The "regular guy with a big job" has seemed at the center of palace intrigue forever, a man to shake things up in the old days, to be plotted against on and off ever since.
There was nothing regular about John Boehner's rise and fall and rise and fall in the House, nothing constant except that tan and the smoke-filled rooms wherever he was allowed to light up.
Boehner's announced exit as House speaker and from Congress altogether caps a political career that began as the head of a homeowners association in an Ohio neighborhood and made him second in line to the presidency.
A firm opponent of abortion rights, he was essentially undone by disaffection from conservatives who want to push an anti-abortion struggle over Planned Parenthood financing to the point of closing the government, a step too far for him. He was once one of the agitators — a member of the Newt Gingrich Gang of Seven who seized the Republican congressional agenda, then the reins of House power, in the 1990s. He was ultimately undone by tea partyers and other conservatives he'd kept in line as speaker for nearly five years — barely, and at a cost.
The 65-year-old Boehner was never one to hold back his exasperation with recalcitrance in his own ranks as well as frustrations with what he saw as a slippery negotiating partner in President Barack Obama.
In 2008, leading House Republicans in the minority, he lectured draggy members to get off their "dead asses." He accused Obama of moving goalposts in budget brinkmanship and trying to "annihilate" the GOP.
Obama had his own frustrations with the speaker, although his most memorable line about Boehner was a tease about his tan. "He is a person of color," Obama cracked in 2009, suggesting a common racial heritage. "Although not a color that appears in the natural world." Both smiled over that.
Boehner summed up the lawmakers he was overseeing this way in 2011 to the Wall Street Journal columnist and Ronald Reagan speechwriter, Peggy Noonan: "We got some of the smartest people in the country who serve here, and some of the dumbest. We got some of the best people you'd ever meet, and some of the raunchiest. We've got 'em all."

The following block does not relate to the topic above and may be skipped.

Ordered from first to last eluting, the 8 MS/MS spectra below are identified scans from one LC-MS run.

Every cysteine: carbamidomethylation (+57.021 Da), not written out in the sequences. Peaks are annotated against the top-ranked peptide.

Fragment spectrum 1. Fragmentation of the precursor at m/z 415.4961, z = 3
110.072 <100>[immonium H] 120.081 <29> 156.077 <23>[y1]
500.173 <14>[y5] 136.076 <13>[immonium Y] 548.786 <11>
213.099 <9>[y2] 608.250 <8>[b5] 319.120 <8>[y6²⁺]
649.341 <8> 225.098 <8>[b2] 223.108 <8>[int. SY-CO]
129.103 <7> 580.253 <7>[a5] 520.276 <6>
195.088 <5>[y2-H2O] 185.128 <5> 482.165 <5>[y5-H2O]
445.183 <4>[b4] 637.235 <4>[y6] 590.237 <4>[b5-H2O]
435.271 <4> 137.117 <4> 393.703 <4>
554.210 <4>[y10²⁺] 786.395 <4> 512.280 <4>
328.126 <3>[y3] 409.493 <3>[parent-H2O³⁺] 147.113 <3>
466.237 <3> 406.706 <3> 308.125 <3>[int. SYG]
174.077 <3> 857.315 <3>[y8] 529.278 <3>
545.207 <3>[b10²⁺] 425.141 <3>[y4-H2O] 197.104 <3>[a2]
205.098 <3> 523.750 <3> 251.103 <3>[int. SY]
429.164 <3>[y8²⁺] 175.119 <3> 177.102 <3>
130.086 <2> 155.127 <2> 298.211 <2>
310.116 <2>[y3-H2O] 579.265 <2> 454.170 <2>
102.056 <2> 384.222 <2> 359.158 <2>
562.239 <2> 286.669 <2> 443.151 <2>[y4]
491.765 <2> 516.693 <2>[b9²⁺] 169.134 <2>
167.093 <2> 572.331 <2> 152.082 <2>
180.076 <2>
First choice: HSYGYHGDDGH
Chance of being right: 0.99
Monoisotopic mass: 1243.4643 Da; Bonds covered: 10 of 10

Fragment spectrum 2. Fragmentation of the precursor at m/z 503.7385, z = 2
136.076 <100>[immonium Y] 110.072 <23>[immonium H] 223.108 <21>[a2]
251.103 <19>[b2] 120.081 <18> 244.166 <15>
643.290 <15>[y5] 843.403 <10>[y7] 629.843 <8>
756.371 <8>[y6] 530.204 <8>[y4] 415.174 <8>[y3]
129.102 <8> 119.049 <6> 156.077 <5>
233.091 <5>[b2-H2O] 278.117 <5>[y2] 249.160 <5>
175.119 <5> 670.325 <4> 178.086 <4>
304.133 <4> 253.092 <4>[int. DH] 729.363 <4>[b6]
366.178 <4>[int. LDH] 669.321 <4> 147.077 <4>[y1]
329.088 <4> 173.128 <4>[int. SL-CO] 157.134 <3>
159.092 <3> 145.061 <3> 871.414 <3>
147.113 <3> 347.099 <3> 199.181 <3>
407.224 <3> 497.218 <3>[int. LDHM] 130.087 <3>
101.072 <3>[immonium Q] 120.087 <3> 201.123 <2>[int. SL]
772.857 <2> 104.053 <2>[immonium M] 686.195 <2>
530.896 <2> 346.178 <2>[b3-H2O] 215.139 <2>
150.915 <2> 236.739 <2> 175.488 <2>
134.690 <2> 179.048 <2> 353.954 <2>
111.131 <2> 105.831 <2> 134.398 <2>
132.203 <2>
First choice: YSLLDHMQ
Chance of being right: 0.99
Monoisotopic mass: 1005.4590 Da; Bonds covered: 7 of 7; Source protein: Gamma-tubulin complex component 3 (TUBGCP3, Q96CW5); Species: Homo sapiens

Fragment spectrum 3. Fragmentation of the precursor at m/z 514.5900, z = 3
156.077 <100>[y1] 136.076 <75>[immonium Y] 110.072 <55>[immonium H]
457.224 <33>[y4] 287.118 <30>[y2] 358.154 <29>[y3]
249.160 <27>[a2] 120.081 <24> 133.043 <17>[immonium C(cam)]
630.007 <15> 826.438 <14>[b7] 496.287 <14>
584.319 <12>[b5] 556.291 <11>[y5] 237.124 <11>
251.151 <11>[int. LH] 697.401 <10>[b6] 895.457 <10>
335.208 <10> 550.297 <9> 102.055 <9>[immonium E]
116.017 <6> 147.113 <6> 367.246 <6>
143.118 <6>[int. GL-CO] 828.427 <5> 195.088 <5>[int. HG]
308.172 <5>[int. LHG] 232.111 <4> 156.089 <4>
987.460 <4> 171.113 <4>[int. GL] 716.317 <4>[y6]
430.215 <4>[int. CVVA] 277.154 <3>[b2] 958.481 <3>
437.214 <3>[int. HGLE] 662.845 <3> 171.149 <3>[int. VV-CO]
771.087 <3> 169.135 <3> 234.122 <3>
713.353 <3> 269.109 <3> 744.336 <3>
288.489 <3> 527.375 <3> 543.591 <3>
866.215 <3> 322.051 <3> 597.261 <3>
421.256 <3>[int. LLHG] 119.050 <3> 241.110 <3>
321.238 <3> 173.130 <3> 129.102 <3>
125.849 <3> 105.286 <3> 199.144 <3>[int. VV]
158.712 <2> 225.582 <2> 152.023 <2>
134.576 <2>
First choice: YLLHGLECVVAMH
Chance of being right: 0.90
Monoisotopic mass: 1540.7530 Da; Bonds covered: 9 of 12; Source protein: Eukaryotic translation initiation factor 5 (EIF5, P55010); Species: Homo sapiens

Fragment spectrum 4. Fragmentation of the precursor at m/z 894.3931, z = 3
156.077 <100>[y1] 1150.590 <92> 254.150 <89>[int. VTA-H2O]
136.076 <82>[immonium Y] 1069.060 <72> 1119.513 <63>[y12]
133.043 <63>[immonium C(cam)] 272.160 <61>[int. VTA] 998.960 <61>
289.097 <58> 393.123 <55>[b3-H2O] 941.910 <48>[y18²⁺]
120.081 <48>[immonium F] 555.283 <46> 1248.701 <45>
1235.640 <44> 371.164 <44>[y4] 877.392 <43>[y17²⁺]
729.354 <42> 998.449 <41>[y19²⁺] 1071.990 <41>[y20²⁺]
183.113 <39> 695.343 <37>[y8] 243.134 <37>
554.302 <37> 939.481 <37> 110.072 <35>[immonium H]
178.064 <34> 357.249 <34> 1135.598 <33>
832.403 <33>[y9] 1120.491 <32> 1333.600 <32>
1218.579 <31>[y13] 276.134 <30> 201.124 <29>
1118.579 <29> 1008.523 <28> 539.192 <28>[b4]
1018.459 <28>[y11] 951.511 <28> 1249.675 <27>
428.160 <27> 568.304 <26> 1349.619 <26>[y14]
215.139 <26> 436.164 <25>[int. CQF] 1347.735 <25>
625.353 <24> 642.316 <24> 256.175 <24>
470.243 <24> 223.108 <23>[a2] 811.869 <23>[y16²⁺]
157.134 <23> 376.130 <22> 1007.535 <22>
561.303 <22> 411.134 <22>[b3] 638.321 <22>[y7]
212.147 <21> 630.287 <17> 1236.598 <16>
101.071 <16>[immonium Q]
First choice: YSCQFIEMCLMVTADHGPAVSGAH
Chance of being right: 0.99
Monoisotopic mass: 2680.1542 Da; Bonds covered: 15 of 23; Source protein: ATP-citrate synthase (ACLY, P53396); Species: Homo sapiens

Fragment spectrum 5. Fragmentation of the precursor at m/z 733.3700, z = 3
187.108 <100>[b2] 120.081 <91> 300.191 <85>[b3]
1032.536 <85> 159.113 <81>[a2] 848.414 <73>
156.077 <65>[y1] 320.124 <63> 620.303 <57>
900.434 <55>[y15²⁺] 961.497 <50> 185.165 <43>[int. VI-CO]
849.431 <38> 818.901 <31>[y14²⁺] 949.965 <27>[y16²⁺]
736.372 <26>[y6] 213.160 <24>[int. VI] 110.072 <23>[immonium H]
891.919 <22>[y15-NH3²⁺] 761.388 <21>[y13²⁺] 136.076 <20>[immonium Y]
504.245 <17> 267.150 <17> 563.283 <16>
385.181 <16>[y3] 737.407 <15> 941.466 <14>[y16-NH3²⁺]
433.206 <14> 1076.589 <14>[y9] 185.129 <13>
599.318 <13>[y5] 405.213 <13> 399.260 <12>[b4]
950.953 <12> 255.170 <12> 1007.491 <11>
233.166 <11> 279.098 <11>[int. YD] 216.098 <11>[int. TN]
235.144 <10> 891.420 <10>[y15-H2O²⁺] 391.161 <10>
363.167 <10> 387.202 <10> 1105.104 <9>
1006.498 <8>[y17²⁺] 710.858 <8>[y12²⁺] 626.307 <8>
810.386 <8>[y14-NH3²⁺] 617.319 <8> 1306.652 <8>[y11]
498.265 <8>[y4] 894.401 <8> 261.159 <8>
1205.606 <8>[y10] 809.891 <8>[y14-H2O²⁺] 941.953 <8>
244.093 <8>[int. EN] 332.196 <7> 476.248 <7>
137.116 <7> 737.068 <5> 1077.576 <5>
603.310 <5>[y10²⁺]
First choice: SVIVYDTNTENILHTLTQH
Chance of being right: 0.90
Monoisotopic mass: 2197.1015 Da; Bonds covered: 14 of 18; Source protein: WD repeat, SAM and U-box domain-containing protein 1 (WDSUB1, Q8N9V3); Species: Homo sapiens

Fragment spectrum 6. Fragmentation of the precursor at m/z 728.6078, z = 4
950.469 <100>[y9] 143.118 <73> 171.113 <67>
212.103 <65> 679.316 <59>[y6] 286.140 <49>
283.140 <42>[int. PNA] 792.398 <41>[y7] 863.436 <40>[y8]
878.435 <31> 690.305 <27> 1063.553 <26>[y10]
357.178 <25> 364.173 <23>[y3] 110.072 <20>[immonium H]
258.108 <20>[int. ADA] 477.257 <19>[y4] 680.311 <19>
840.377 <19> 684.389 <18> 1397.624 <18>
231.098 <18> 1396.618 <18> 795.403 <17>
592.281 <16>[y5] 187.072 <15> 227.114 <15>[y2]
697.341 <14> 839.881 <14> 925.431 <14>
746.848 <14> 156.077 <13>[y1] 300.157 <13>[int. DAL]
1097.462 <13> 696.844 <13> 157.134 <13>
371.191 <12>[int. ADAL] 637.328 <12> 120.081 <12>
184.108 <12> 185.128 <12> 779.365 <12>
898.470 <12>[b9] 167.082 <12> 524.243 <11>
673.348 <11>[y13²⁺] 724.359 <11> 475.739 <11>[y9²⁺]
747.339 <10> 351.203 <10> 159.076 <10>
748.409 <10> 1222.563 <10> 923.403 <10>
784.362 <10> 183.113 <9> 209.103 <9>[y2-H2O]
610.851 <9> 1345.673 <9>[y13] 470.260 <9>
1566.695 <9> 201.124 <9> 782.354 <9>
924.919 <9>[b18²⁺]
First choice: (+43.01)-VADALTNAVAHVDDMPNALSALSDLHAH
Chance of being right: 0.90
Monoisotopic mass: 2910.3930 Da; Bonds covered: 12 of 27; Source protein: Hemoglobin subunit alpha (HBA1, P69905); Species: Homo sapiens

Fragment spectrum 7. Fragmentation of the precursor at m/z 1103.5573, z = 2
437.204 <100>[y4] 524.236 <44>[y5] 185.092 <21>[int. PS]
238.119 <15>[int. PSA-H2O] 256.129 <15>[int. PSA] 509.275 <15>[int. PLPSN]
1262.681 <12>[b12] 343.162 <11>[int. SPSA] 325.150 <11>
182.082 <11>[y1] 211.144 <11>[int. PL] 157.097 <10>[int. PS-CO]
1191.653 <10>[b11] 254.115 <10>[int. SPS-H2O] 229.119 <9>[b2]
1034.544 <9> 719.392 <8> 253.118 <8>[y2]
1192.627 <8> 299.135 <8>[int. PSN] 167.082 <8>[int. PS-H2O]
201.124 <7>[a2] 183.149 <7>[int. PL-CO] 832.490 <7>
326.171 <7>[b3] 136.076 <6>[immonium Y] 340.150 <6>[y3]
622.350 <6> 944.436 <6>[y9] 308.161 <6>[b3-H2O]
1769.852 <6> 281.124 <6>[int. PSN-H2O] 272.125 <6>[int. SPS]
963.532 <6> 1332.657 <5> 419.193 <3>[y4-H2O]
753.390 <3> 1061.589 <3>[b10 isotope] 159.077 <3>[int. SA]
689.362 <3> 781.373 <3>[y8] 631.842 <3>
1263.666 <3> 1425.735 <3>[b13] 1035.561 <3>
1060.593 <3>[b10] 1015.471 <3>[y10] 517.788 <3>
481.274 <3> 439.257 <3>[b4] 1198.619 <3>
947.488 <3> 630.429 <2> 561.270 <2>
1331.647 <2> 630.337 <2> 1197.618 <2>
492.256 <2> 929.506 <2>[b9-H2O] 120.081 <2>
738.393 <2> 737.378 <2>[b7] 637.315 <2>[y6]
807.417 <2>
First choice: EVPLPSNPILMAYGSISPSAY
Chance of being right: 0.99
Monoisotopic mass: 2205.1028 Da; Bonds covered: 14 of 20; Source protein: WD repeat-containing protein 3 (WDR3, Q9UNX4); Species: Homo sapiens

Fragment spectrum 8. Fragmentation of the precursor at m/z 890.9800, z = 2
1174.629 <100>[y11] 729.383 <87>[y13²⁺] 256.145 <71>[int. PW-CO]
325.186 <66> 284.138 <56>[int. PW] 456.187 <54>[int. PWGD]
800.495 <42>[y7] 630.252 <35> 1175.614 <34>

Still, he loved the institution and brought a poker-faced demeanor to it, though with heavy eyes that welled up at the slightest poignant moment. The House speaker has been called House Weeper.
Over the years, no one has been more moved by Boehner's life story than himself. If you could take the man out of the Ohio bar where he swept floors, you couldn't take the bar out of him.
Second oldest in a Catholic family of 12 in the northern Cincinnati suburb of Reading, Boehner swept floors in his father's bar, played high-school football and worked his way through university. He joined the Vietnam War-era Navy, lasted only weeks because of back problems, returned to college and climbed the ranks of a plastics and packaging company to the top. Boehner succeeded in local, then state, politics and won election to the House in 1990.
There he soon became a lieutenant of the rabble-rousing Gingrich, who as mid-1990s speaker steered him to No. 4 in House leadership, with a plush office and a taste of power and the high life for a man who loves his Merlot wine and golfing.
The first big fall came quickly, after Republicans suffered stinging losses in 1998 and voted him out of the leadership.
Boehner termed the smackdown "interesting. I've had to convince people for two weeks that I'm not going to jump off the side of a building." He dug in and began rebuilding his influence.
He won election in February 2006 as House majority leader, the No. 2 spot, then became the top Republican, in a minority, after Republican losses that fall. Republicans then sealed his from-the-bootstraps climb when the 2010 elections handed them the majority, and made Boehner speaker. He cried, quite a lot, from the emotional heft of the moment.
This fall came on his own terms, at least as much as that can be for any imperiled leader. Hostility from some in his ranks had grown raw and he faced the possibility of a revolt on the House floor that has not been seen for a century. In 2013, conservatives had driven him to accept a partial government shutdown to try to delay Obama's health care law. Their taste for confrontation was not abated after that.
He said Friday that a day after a historic high point — the pope's visit and speech to Congress, Boehner's longtime goal — he awoke and decided this was the day.
"I've done everything I can," he told a news conference at which he confirmed he would be gone in five weeks. "Zippidy doo-dah, zippidy day."
Then he left the room, probably to get a smoke.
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